Which Heisman winner deserves to grace the NCAA Football 13 cover with RG3?
Today, EA Sports announced that Robert Griffin III is going to be the cover athlete of NCAA Football 13. However, he won't be by himself. RG3 is going to be joined on the cover by a past Heisman Trophy winner — one that is going to be picked based on fan voting. Here, we break down the eight candidates for the co-cover spot, giving you their stats and some background information, so you can make a well-informed decision.
Marcus Allen – The 1981 Heisman Trophy winner from USC finished his Heisman season with 2,342 yards. He was the first rusher to cover more than 2,000 yards in one season. He was also the first player to have four straight 200-yard plus games. He had 598 more points over the second play Heisman candidate, Herschel Walker, and outdistanced Walker's first place votes 441 to 152.
Doug Flutie – In his Senior season, Flute was dominant for Boston College. He completed 60 percent of his passes for 3,454 yards, 27 touchdowns, and 11 interceptions. The future face of Flutie Flakes had a huge game against the Bernie Kosar-led Miami Hurricanes on Thanksgiving of 1984. With the ball at their 22-yard line, 28 seconds to go, and down 45-41, Flutie moved the ball 30 yards on two plays to set up a Hail Mary pass with six seconds left — a pass that was completed in the end zone, giving Boston College a 47-45 win. Flutie won the Heisman by almost 1,000 points, and had 678 first place votes, compared to the 87 of the second place Keith Byars.
Eddie George – In 1995, Eddie George won the Heisman over QB Tommie Frazier with 50 more first place votes and more than 200 points overall. He averaged 152.2 yards per game and scored 23 touchdowns. He rushed for over 100 yards in 11 straight games, and had his biggest game against a touch Illinois defense, which ranked second in the Big Ten conference against the run. He ran all over them for 314 yards and three touchdowns — two rushing and one receiving.
Desmond Howard – In his Junior year of 1991, Howard led the Big Ten in scoring with 138 points. In that season, he caught 61 passes for 950 yards and 19 touchdowns (23 total touchdowns). His biggest game of the season came against Notre Dame. Desperate to end a losing streak against The Irish, on a fourth and inches play, QB Elvis Grbac floated a long spiral down the field that seemed distant to be caught. Howard raced under it, leaped, and cradled the ball in his outstretched hands for the TD that gave Michigan one of its most cherished victories. It is now known in Ann Arbor lore as “the catch.” He finished the Heisman voting with 640 first place votes (second place had 19) and 2,077 total points (second place with 503).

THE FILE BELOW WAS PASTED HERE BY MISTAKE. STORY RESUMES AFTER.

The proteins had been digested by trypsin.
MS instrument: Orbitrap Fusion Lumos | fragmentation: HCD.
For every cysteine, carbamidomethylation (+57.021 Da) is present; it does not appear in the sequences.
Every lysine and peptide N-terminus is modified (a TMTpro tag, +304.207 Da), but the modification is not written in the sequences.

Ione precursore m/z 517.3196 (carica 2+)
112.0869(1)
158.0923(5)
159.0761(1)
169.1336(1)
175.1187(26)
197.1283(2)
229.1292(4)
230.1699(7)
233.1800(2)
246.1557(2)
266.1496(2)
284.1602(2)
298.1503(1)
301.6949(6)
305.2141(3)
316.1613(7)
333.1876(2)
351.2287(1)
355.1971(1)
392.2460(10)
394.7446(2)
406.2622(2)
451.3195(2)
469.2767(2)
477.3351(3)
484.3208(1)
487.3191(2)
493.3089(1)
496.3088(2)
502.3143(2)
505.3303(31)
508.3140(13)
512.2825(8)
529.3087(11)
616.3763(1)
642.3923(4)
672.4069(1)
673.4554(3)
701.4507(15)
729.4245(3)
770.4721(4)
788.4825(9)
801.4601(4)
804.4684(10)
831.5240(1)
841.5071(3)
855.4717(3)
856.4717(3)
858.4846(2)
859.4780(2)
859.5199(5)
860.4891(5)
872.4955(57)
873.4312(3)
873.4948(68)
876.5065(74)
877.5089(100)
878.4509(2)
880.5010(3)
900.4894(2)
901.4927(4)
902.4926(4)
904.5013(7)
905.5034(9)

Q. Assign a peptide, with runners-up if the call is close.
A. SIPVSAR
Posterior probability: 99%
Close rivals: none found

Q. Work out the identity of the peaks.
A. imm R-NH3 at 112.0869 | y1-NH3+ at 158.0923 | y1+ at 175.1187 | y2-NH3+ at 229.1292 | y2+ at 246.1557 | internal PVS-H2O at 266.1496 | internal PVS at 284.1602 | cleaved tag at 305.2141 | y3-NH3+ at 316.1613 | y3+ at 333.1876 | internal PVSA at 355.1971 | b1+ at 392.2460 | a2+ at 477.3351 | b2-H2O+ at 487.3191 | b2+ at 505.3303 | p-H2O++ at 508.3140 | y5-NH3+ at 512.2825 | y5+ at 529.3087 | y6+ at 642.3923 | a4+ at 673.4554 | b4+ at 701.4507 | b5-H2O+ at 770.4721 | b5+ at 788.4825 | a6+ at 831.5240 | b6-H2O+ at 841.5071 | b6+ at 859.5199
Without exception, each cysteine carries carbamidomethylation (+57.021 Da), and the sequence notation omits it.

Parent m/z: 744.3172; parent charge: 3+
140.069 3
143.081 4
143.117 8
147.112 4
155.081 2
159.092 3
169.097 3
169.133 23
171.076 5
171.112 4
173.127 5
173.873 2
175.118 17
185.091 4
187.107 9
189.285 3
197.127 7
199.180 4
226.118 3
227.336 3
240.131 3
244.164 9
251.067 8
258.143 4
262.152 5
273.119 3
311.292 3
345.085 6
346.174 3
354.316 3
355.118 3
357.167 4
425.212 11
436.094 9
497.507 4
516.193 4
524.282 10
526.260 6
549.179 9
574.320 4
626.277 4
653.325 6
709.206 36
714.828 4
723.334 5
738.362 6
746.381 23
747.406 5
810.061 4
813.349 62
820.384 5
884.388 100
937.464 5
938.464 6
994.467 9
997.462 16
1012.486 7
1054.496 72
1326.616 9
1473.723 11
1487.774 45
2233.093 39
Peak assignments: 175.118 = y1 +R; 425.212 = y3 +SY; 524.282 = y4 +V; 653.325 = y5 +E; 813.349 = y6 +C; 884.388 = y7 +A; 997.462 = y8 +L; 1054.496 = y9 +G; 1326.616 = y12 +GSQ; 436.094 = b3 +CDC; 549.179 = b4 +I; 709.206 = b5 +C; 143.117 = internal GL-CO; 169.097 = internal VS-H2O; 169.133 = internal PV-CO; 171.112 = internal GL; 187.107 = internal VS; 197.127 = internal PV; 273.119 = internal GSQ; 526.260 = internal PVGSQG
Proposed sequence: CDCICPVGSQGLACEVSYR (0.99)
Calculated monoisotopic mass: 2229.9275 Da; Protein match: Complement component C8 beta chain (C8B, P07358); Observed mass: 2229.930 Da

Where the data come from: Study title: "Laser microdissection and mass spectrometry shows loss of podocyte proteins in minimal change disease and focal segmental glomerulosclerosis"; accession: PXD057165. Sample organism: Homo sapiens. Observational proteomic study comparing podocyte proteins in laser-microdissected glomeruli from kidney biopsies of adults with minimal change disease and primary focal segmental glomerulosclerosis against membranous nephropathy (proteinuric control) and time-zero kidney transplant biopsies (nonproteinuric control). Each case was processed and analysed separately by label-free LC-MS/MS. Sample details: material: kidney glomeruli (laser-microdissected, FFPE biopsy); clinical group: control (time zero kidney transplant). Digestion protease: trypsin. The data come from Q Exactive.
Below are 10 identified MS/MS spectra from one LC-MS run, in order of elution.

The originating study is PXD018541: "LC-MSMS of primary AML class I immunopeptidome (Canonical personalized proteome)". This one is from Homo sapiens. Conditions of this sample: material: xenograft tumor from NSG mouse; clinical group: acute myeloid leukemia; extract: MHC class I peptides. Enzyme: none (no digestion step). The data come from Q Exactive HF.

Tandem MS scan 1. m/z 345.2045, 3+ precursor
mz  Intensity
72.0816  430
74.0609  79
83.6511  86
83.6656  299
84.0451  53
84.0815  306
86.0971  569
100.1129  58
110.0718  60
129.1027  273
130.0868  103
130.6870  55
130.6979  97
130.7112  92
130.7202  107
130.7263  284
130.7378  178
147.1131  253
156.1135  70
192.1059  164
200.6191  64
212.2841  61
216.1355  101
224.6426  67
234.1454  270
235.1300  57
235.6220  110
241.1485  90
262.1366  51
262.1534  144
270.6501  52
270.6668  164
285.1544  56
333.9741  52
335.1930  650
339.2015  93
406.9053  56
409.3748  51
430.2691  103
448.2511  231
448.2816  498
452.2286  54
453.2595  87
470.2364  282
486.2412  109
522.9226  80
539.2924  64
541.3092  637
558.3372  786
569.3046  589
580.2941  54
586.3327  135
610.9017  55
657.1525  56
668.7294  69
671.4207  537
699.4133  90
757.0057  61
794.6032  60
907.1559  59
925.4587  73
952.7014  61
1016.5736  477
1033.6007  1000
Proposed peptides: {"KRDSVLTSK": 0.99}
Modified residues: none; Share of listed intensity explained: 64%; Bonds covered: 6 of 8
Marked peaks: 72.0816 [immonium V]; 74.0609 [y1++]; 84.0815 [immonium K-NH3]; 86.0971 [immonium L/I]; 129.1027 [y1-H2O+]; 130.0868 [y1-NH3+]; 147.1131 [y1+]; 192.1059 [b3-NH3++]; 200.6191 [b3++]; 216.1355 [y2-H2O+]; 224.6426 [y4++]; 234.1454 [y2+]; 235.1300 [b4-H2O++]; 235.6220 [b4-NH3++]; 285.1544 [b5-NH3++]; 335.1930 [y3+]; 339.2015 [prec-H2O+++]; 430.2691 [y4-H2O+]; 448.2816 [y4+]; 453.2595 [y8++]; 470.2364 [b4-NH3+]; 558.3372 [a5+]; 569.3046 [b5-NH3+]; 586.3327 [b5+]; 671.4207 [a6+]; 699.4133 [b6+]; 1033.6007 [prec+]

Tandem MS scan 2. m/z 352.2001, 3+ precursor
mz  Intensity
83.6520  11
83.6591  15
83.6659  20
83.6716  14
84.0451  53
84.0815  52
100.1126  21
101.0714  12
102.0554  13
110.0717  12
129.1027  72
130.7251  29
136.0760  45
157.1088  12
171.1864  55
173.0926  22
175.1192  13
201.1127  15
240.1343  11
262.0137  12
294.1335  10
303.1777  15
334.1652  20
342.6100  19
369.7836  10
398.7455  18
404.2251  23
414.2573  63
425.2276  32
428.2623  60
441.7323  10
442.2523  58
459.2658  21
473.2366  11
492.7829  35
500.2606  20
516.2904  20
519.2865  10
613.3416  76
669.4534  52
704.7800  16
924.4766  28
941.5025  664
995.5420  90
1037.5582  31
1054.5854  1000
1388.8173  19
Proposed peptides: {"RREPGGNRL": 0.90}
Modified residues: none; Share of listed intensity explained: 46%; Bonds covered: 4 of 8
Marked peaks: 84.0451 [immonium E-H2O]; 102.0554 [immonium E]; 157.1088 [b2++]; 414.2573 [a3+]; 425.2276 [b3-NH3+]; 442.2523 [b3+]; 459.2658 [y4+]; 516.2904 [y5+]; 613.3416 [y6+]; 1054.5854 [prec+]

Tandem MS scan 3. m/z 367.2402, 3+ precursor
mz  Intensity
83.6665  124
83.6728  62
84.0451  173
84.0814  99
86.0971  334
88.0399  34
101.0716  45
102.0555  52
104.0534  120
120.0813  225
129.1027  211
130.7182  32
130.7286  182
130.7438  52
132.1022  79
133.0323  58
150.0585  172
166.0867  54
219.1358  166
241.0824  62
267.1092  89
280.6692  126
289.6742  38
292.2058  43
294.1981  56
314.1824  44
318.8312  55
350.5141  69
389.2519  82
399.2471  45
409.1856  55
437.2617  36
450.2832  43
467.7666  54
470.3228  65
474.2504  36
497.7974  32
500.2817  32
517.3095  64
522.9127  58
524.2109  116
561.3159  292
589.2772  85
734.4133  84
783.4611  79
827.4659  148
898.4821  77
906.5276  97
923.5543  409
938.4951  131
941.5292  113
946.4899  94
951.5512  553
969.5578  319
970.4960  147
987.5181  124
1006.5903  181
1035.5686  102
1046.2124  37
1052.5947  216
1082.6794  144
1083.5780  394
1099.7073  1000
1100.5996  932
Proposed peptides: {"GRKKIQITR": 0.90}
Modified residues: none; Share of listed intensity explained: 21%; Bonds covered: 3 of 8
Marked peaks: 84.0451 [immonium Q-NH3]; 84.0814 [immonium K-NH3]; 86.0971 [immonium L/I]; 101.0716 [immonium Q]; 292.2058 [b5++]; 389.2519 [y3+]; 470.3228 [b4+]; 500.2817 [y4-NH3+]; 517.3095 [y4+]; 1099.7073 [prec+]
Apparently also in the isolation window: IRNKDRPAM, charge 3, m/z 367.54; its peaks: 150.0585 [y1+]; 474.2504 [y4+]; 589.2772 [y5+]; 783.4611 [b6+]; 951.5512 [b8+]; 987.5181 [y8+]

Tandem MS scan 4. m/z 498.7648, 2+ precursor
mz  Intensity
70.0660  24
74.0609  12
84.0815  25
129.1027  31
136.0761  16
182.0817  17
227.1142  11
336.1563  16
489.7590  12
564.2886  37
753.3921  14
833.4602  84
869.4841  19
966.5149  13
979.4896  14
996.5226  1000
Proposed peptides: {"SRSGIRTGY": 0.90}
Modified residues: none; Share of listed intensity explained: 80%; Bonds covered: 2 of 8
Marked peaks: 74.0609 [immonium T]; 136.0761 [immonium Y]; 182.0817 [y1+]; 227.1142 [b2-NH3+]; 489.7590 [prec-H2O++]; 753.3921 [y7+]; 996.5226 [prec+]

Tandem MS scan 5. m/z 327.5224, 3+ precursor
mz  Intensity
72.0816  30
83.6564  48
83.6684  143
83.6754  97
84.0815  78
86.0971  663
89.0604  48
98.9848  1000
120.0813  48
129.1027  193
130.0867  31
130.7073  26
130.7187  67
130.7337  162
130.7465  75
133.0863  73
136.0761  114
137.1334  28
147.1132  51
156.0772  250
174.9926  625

Barry Sanders – What Sanders did in his Junior season — the 1988 season where he won his Heisman — is just filthy. Barry Sanders averaged over 200 yards per game for Oklahoma State. He shattered several NCAA records, including leading the nation in rushing yards with 2,628, all purpose yards with 3,249, and 39 touchdowns scored. The day he won his Heisman, that night he rushed for 332 yards on 44 attempts for four touchdowns against Texas Tech. He won the Heisman by more than 450 first place votes and over 900 more overall points.
Herschel Walker – Walker is the only player in NCAA history to finish in the top 3 in Heisman voting every season he played football. His Junior season and Heisman winning year came in 1982, when he rushed for 1,752 yards, a 5.2 average, and 16 touchdowns. It wasn't his best statistical season, which says a lot about his other seasons' stats, but he beat out my beloved John Elway by almost 400 first place votes and 700 overall points.
Charlie Ward – It pains me that an FSU player wins a Heisman, but Charlie Ward deserves props. In his Senior season of 1993, he had 730 more first place votes and almost 1,700 more overall points than the second place finalist. He was a true leader at the quarterback position and responded to the Heisman hype marvelously. He averaged six yards every time he ran the ball, but he did even better as a passer. He completed 69.5 percent of his passes for 3,032 yards, 27 touchdowns, and 4 interceptions. Ward is also the first Florida State player to win the Heisman.
Andre Ware – In 1989, Ware became the first black QB to win the Heisman Trophy. That year, his Junior season, Ware threw for 4,299 yards, 44 touchdowns, and set 26 NCAA records, using the innovative Run & Shoot offense. He was also the first Houston player to win the Heisman trophy. His biggest games came against rival Texas, where he threw four touchdowns in a 47-9 victory, and against Texas Tech where he completed 37 passes for 475 yards and four touchdowns. He won a close Heisman vote over RB Anthony Thompson with a point total of 1,073 to 1,003, but he did capture 242 first place votes.
I hope this helps with your voting decision. My top two choices are Barry Sanders, mainly because the guy was just freakish that season, and Andre Ware, because I think that it would be a great parallel between he and RG3. Let us know who you're thinking about voting for.
Share your thoughts with Lance Liebl on Twitter @Lance_GZ